Invitae’s mission is to make high-quality genetic testing accessible to everyone who needs it. This is the first installment of the Leading with Quality series, which walks you through the many stringent processes and standards we use to provide you with the answers you need — accurately and reliably.
This week, we’re focusing on our approach to detecting mutations in the difficult gene PMS2.
Analyzing PMS2 is complicated by a pseudogene that is downstream of PMS2, called PMS2CL. The sequences of PMS2 (exons 12–15) and PMS2CL (exons 3–6) are almost exactly the same, making it very difficult to tell if a variant is in the gene or the pseudogene using conventional methods (e.g., Sanger sequencing, microarray, NGS).
PMS2 mutations are being found to be the cause of Lynch syndrome in an increasingly large group of patients who would ordinarily not have been tested for mismatch repair defects because their family history failed to meet Amsterdam or Bethesda criteria. We recognise the importance of identifying these variants correctly to avoid missing or incorrectly diagnosing Lynch syndrome cases.
What methods are available that distinguish between variants in PMS2 and PMS2CL?
The current gold standard (Vaughn et al. 2011) for differentiating between variants in PMS2 and PMS2CL is long range PCR (LR-PCR) followed by traditional Sanger sequencing for sequence variants and MLPA followed by LR-PCR and Sanger sequencing to identify deletions or duplications. Not every lab uses methods that can detect true positive PMS2 mutations reliably; those that do not use such methods have exclusions and limitations in their assay.
How does Invitae do this?
Invitae’s approach to evaluating exons 12–15 of PMS2 is a two-step process for read-through variants and a three-step process for deletions and duplications.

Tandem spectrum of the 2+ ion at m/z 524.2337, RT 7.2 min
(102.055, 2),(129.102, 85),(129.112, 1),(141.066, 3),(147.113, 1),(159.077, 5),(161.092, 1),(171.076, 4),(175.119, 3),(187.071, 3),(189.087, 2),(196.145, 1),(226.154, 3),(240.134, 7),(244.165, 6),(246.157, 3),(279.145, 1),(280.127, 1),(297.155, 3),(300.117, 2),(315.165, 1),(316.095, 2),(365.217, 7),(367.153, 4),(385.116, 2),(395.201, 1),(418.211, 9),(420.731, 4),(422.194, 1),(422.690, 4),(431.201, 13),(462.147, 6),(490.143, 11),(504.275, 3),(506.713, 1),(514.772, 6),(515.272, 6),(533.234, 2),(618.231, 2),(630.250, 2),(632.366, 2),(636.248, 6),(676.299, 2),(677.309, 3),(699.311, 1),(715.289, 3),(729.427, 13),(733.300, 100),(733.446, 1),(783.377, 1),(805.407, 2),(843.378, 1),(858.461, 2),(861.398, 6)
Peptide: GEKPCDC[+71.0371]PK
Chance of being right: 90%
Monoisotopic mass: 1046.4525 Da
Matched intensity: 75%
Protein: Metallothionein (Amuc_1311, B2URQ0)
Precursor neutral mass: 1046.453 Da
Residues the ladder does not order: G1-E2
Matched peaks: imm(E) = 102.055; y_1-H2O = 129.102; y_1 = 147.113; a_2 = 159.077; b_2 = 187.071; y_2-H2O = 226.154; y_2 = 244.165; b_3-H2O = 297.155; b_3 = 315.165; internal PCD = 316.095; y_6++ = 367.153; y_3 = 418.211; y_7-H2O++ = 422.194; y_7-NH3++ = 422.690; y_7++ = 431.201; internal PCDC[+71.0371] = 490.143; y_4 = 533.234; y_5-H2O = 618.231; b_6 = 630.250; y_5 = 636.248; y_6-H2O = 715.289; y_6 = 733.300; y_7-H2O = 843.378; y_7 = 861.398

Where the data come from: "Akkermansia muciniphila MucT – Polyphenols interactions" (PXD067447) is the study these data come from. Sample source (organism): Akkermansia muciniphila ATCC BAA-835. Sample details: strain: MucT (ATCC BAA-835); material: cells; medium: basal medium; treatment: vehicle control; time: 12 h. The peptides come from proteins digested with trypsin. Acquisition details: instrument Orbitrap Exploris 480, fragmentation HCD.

A summary of this methodology and preliminary data was recently presented at CGA and ASHG.
Why is this important?
Between August 2015 and June 2016, Invitae testing uncovered 265 pathogenic and likely pathogenic variants in PMS2 and PMS2CL. Most (210) were in the pseudogene (PMS2CL), 44 were in PMS2, and 1 could not be disambiguated.* This small dataset, collected from our first 9 months of full PMS2 analysis, shows the importance of a gold standard method for testing and then confirming variants.
Of the pathogenic and likely pathogenic calls in PMS2, 60% met testing guidelines—most due to abnormal PMS2 staining on colon tumors and/or young age of colorectal cancer. One patient had a family history that met Amsterdam criteria. Approximately 40% were found “incidentally” as a result of panel testing for other indications such as family history of breast and other cancers. In addition, in cases when MLPA was not informative for deletions and duplications, Invitae was able to disambiguate 25% more cases using NGS data.
Having reliable mutation detection for PMS2 is clearly important not only in Lynch syndrome families, but in all testing for hereditary cancer predisposition.
Test your testing provider
With more and more PMS2 pathogenic variants being found, we encourage you to test your testing provider by asking:
If you don’t have the opportunity to discuss your testing provider’s methods with them, we also highly recommend looking at their website and reading the fine print about PMS2!
If you have any questions about Invitae’s approach to testing and confirmation—or about our dedication to high quality testing in general—please don’t hesitate to contact Client Services. We look forward to hearing from you.
*For the one variant that could not be disambiguated, Invitae’s report language read: “This is a deletion of either exon 14 of PMS2 or exon 5 of PMSCL. The unique sequence differences that can usually distinguish between these two locations are not present.”